Dusty Baker Should Be Detroit Tigers’ Top Choice For New Manager
Given the nearly ready-made state of the Detroit Tigers to jump right back into playoff and World Series contention as soon as 2014 with a few bullpen fortifications, it only makes sense that their new manager should be someone who has the track record to make the team’s transition into the post-Jim Leyland era a smooth one, yes?
If that’s the case, you could argue that there’s really only one viable candidate available for the job: Dusty Baker, former manager of the Cincinnati Reds.
In fact, that Baker’s name isn’t generating more buzz around the league’s few managerial vacancies is a little surprising to this point. Yes, it might be the case that a skipper’s ability to affect a team’s on-field performance with tactical decisions is over-scrutinized and blown out of proportion, but even so, the task of managing a team full of highly-paid stars and the respective personalities that come with it is probably not the easiest job out there.
That’s why it’s easy to see the Tigers’ potential interest in promoting from within with current hitting coach Lloyd McClendon, as he’s someone that the players already know and respect.
However, given that the team has been through several close-but-not-enough runs at the World Series, is another first-year manager necessarily the best idea? While their experience with Leyland and recent examples (like John Farrell, for example) might suggest otherwise, a first-year man comes with its own perils — especially when the team has such high expectations going into the next season.
McClendon might end up being a fine manager, of course, and he could very well be capable of leading the team to contention. That said, the team’s core going forward is not as solid as it might seem.
Victor Martinez will be entering a contract year after 2014, and the team may end up trading Max Scherzer simply because they won’t be able to afford him in the long run. If they don’t, they’re looking at a potential wrench being thrown into the impending contract negotiations with Miguel Cabrera, who will be entering a contract year in 2015.
In short, there’s a lot that can change for this team within a year, which makes short-term success that much more pertinent for the incoming manager. How will McClendon respond if the team falls into one of its slumps and ends up a few games behind the Cleveland Indians in 2014? Does he have a system that the players will buy into in order to turn things around? Or will they simply assume that he’s an extension to his predecessor, thus diminishing his effectiveness as a manager?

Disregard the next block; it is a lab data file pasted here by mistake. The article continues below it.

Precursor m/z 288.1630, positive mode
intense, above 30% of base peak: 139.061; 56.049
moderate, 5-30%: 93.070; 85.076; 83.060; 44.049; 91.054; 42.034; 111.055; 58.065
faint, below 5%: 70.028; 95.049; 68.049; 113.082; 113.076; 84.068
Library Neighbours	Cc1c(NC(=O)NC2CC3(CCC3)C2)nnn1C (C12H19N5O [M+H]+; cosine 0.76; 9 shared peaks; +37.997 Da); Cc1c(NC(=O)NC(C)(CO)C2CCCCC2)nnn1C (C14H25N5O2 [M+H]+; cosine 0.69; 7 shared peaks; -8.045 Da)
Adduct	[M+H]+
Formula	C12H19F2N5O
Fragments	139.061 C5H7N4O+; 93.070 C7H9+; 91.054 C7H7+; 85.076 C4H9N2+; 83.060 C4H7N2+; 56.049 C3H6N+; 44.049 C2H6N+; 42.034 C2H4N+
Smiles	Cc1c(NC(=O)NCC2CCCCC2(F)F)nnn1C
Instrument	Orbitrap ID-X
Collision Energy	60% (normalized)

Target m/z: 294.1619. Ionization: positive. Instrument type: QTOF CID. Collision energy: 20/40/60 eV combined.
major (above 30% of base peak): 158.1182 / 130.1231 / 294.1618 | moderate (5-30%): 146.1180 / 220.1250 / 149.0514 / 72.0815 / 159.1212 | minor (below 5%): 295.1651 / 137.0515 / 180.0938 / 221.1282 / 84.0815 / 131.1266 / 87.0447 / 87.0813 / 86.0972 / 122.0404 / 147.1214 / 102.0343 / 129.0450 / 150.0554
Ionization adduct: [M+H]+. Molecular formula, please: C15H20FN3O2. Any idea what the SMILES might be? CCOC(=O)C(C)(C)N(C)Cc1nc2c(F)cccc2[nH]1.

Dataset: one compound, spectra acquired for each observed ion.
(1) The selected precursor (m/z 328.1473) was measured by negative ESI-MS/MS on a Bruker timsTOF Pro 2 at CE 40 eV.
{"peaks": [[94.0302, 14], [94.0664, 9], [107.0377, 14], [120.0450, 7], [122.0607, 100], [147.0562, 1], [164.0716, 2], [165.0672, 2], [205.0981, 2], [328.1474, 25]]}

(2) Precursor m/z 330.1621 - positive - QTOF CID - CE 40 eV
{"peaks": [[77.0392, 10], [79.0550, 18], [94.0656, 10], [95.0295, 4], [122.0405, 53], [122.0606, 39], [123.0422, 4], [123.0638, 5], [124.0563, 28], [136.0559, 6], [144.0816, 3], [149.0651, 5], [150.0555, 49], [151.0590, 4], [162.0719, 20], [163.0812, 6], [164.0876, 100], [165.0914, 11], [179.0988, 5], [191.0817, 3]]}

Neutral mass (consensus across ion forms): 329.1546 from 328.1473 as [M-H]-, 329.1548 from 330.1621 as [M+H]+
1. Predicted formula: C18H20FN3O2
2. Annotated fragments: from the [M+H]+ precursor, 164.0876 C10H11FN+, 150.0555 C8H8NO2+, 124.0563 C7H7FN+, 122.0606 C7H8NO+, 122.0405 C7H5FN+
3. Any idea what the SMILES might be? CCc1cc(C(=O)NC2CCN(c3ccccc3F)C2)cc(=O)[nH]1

Whether it’s fair or not, teams like the Tigers are sometimes best served by a big personality in order for things to evolve into the next level; and as far as old-school managers with big personalities are concerned, the team could do much worst than Baker.
No, he’s far from the perfect manager tactically and he’s never been to the World Series; but even with the collapses he’s seen as a manager and all of the jokes that baseball fans can make at his expense, the fact is that Baker led the Reds to respectability with two consecutive postseason appearances and a pair of divisional titles in the last four years.
So not only would a Baker hire mean a smooth change philosophically (whether that’s good or bad is another discussion, though I think most can agree that the Tigers aren’t suited for a SABR-oriented manager at the moment), he’d also bring a history of recent success that can come in handy when things are looking more down and up in a given season.
It’s inherently a people’s job, and while he may not be the best manager out there, Baker does appear to be the best fit for the Tigers opening. Having the right person for Detroit could mean the difference between a slump turning into the 2012 Boston Red Sox debacle or the team rebounding to still make the postseason.
And sure, Baker was fired because of a late-season slump that saw his Reds team eliminated at the Wild Card stage, but that he got them past game 162 in each of the last two seasons is something that most managers wouldn’t be able say, yes?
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